Journal Article

Acute Respiratory Distress Syndrome and Pneumonia: A Comprehensive Review of Clinical Data

Torsten T. Bauer, Santiago Ewig, Arne C. Rodloff and Eckhard E. Müller

in Clinical Infectious Diseases

Published on behalf of Infectious Diseases Society of America

Volume 43, issue 6, pages 748-756
Published in print September 2006 | ISSN: 1058-4838
Published online September 2006 | e-ISSN: 1537-6591 | DOI: http://dx.doi.org/10.1086/506430
Acute Respiratory Distress Syndrome and Pneumonia: A Comprehensive Review of Clinical Data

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Acute respiratory distress syndrome (ARDS) and pneumonia are closely correlated in the critically ill patient. Whereas ARDS is often complicated by nosocomial pneumonia, pulmonary infection is also the most frequent single cause of ARDS. The prevalence of pneumonia during the course of ARDS seems to be particularly high, but whether persons with ARDS are more susceptible to pneumonia or simply have more risk factors remains unknown because of methodological limitations. Recent research suggests that host factors have a major bearing on the development of ARDS. To date, sepsis seems to be the principal link between pneumonia and ARDS. However, prospective observational data on this supposed sequence are not available. The individual role of specific pathogens for the development of ARDS is difficult to assess, because prospective studies are missing. Respiratory viruses have received particular attention, but this review suggests that infections with coronavirus and avian influenza virus (H5N1) are associated with a high incidence of ARDS.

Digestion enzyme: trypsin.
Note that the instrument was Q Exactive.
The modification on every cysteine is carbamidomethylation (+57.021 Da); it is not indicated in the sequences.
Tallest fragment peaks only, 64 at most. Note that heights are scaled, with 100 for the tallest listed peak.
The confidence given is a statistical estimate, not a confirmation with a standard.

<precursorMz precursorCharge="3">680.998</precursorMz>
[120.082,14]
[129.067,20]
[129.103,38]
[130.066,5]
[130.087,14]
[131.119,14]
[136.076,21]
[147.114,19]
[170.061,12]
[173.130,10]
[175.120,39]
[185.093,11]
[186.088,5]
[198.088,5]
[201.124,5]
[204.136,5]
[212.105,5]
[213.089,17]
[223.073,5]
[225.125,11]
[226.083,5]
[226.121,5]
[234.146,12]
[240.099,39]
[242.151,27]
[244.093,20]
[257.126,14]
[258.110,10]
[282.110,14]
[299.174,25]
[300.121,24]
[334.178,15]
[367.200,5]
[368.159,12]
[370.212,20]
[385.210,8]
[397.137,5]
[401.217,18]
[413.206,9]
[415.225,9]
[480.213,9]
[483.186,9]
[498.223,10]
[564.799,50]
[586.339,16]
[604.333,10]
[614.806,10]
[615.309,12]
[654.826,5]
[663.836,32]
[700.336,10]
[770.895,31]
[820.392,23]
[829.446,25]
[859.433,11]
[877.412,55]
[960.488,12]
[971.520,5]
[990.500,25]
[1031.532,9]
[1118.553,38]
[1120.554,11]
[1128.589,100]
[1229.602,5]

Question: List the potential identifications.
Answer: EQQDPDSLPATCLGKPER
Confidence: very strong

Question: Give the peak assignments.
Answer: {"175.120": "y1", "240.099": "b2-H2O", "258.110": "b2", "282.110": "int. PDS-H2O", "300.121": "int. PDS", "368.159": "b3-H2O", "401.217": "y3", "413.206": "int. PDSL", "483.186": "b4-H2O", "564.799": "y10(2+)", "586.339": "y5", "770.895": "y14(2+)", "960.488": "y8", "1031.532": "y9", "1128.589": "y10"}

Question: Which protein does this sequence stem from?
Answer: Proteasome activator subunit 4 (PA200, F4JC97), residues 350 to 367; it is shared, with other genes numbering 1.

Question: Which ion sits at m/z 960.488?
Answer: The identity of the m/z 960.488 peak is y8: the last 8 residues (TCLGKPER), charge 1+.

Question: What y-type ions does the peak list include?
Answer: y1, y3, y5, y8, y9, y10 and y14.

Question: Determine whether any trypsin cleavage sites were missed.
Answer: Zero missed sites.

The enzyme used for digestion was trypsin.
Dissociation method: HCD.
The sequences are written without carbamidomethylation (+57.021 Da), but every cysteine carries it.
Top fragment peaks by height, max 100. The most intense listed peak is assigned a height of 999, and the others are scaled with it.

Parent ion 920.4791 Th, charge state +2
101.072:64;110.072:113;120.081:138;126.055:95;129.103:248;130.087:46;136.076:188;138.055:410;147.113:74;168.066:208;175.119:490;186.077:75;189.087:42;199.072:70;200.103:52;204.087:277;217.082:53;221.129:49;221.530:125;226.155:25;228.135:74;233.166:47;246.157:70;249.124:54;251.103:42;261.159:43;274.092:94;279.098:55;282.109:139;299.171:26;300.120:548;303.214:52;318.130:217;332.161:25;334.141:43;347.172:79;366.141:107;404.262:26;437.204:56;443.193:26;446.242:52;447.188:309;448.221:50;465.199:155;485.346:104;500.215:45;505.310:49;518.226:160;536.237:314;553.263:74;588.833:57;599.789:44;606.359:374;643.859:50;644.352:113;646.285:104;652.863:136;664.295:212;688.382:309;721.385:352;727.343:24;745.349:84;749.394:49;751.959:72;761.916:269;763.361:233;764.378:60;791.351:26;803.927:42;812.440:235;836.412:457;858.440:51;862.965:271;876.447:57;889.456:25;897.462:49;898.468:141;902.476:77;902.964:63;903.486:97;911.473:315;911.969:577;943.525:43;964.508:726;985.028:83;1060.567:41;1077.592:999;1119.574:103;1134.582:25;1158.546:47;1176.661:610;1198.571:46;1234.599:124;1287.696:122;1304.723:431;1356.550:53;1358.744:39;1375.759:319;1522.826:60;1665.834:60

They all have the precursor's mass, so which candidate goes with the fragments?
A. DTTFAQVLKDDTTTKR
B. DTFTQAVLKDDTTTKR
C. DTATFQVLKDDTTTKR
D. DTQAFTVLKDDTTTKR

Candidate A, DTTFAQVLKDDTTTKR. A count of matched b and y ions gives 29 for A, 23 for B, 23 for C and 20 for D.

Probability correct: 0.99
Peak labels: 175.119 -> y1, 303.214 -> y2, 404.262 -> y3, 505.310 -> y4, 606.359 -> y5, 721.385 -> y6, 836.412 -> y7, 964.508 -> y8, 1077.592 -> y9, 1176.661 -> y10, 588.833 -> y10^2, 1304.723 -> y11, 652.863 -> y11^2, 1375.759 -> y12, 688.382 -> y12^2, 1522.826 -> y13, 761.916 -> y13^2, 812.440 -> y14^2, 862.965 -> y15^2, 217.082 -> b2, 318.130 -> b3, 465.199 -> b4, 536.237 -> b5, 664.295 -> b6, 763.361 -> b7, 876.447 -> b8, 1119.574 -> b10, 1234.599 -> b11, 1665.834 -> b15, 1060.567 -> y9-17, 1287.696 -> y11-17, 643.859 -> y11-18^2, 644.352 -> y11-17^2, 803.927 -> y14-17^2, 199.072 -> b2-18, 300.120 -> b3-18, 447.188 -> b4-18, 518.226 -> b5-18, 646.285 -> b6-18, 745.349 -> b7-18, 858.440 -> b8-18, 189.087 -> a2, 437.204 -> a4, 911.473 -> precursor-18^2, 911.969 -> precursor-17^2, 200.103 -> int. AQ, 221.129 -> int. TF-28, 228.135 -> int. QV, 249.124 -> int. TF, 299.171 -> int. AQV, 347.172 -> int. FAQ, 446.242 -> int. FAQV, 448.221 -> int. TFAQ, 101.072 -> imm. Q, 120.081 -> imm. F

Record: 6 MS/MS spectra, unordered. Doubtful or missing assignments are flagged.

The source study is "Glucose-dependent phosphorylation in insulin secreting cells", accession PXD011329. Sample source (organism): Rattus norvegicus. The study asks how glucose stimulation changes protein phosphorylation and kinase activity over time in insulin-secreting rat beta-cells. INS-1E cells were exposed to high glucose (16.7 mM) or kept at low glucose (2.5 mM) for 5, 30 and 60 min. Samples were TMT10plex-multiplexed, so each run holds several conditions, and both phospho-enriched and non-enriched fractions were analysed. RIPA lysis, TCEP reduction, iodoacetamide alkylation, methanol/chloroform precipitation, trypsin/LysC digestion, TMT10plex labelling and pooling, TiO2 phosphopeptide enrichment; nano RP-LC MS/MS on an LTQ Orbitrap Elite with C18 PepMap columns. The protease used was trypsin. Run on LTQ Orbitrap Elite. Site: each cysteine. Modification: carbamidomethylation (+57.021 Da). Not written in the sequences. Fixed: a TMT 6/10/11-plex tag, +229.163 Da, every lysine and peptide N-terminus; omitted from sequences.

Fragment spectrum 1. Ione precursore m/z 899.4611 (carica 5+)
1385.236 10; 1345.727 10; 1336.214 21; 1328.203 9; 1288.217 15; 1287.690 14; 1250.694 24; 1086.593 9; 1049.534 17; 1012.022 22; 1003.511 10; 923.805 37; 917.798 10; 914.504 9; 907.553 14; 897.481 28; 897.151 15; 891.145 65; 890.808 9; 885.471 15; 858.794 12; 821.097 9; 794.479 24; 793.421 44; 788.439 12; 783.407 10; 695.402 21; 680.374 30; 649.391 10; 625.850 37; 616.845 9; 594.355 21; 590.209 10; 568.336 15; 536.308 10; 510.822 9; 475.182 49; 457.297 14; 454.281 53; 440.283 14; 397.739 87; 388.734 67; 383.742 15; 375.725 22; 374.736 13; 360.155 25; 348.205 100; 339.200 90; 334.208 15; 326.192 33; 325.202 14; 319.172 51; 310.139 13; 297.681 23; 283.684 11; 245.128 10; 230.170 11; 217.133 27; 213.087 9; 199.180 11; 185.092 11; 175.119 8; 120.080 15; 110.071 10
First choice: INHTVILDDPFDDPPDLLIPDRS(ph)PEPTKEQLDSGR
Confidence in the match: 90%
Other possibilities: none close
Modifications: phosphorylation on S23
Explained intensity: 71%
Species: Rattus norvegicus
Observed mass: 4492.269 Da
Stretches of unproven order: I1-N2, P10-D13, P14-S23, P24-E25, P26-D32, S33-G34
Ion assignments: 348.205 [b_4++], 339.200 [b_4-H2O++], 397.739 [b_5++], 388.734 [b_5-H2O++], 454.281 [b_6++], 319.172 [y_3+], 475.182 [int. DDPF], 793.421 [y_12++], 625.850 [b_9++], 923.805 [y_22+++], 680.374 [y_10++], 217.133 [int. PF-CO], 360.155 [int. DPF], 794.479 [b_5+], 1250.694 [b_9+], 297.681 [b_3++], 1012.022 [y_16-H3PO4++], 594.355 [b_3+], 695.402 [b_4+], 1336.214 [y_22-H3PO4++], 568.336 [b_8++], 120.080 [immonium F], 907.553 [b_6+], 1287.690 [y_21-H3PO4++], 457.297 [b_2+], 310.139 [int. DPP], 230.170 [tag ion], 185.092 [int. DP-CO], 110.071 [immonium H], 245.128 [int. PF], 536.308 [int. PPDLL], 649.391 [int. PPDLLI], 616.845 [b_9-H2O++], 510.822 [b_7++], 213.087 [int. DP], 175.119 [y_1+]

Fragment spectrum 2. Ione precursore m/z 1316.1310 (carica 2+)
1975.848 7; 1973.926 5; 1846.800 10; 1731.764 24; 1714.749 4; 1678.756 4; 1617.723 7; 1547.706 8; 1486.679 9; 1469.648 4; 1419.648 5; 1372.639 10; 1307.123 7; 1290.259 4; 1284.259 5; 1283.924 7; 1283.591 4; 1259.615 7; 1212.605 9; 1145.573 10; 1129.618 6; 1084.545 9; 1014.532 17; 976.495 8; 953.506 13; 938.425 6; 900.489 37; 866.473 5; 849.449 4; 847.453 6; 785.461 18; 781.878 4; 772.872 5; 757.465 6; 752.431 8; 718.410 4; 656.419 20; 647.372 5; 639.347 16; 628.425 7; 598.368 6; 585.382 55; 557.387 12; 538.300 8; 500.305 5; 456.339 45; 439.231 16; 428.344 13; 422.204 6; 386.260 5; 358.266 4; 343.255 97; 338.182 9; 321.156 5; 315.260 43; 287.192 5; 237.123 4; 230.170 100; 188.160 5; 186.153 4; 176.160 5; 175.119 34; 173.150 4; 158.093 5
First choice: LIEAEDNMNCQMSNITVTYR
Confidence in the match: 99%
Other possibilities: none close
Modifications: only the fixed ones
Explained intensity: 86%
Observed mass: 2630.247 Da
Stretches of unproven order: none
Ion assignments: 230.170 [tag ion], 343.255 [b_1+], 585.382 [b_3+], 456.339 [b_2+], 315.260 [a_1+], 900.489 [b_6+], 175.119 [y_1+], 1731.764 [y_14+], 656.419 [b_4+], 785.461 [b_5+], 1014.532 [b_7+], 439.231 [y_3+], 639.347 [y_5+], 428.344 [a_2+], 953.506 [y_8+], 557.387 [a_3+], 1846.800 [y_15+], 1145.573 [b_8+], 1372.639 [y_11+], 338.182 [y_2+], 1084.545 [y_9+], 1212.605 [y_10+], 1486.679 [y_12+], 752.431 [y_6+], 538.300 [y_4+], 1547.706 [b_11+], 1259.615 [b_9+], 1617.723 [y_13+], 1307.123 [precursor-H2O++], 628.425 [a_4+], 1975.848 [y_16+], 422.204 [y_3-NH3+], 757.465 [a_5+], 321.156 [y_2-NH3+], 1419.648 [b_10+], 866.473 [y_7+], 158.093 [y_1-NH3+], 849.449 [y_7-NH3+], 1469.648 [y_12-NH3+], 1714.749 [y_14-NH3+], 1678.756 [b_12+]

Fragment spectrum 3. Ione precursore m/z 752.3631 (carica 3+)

Journal Article.  5327 words.  Illustrated.

Subjects: Infectious Diseases ; Immunology ; Public Health and Epidemiology ; Microbiology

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